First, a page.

On Thursday, the 42nd anniversary of the Supreme Court's landmark ruling in Roe vs. Wade, the
But even if it won't ultimately become law, it is worth pausing for a moment to think about what this bill is about. Under Roe, women have a constitutional right to an abortion up to the point of viability of the fetus outside the womb, which is about 24 weeks. The bill would flout that, based on the claim that a fetus can feel pain at 20 weeks — an assertion rejected by most medical experts who have studied the issue and who have concluded that all the neurological elements necessary to experience pain are not completely in place and functioning at that point.
An article in an online ethics journal of the American Medical Assn. called such laws "scientifically ungrounded." A 2010 study commissioned by Britain's Royal College of Obstetricians and Gynecologists concluded that a fetus cannot experience pain before 24 weeks.
Many people — including some who are pro-choice — would no doubt be troubled to learn that legal abortions were causing pain to fetuses, if it were true. If it were true, it might even present a challenge in the minds of some to the Supreme Court's determination that the viability of the fetus is the proper place to draw the line between a woman's right to control her body and the state's interest in protecting life.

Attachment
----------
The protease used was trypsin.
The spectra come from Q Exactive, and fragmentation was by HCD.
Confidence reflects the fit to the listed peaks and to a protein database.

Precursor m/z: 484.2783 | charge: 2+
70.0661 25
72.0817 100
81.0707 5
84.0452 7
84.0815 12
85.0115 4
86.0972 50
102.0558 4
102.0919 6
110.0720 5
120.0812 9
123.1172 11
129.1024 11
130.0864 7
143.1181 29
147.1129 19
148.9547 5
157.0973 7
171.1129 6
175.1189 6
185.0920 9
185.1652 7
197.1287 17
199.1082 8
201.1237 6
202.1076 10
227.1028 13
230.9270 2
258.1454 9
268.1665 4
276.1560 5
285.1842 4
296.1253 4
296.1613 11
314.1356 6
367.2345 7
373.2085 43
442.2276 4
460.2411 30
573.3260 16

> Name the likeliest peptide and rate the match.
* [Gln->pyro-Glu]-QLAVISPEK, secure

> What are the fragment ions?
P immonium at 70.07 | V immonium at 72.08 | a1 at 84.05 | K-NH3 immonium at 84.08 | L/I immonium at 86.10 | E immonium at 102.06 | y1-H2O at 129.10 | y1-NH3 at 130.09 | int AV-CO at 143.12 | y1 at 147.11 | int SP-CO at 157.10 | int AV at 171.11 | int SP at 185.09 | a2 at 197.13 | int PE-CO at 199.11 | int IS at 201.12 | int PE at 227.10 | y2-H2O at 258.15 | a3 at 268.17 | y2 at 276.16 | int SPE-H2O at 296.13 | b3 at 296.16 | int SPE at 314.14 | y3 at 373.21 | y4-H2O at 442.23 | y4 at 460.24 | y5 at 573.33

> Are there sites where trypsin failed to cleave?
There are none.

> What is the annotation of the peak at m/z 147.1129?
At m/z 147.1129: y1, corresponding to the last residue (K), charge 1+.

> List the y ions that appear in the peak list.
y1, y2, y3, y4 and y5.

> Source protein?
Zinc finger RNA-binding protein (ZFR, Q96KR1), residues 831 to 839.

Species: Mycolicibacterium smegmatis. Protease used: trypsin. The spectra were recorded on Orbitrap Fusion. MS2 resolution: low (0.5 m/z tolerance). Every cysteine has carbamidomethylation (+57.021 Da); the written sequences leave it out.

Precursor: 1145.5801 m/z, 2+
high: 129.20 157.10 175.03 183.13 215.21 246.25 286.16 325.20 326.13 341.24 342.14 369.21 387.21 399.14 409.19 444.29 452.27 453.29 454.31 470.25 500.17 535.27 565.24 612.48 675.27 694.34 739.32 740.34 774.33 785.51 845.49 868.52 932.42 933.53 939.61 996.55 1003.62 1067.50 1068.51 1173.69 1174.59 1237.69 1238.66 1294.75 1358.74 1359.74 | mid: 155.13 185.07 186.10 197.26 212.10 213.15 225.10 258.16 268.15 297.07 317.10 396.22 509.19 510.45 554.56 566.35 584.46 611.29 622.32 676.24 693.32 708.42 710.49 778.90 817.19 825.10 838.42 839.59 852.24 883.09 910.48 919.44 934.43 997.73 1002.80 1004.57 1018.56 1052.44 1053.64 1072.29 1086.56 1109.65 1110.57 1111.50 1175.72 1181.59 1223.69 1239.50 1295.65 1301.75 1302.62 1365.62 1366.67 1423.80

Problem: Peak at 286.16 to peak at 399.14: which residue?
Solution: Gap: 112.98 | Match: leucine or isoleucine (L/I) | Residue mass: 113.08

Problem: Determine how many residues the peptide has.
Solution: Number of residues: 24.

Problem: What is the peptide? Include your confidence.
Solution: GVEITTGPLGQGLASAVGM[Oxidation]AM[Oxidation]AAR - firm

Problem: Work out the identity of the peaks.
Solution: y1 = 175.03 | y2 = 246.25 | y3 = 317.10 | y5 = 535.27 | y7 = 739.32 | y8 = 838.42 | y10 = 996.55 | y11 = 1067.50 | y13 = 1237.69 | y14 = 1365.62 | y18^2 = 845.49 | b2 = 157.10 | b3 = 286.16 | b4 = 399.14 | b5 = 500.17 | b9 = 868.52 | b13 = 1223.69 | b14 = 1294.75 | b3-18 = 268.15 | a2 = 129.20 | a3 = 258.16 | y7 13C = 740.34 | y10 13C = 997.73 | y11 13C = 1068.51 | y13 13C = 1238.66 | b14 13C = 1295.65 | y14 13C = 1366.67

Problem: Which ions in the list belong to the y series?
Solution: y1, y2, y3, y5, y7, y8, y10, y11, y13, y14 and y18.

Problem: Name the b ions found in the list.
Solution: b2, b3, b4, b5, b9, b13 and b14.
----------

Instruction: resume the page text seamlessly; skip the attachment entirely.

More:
But apparently it is not true. The science that undergirds the so-called Pain-Capable Unborn Child Protection Act has proved unpersuasive to most medical experts. That's why this bill deserves to fail.
Anti-abortion activists and the politicians who court them are committed to chipping away at a woman's right to an abortion, even if it means resorting to a scientifically unsound contention that fetuses are being forced to suffer. In the future, they should stick to the facts.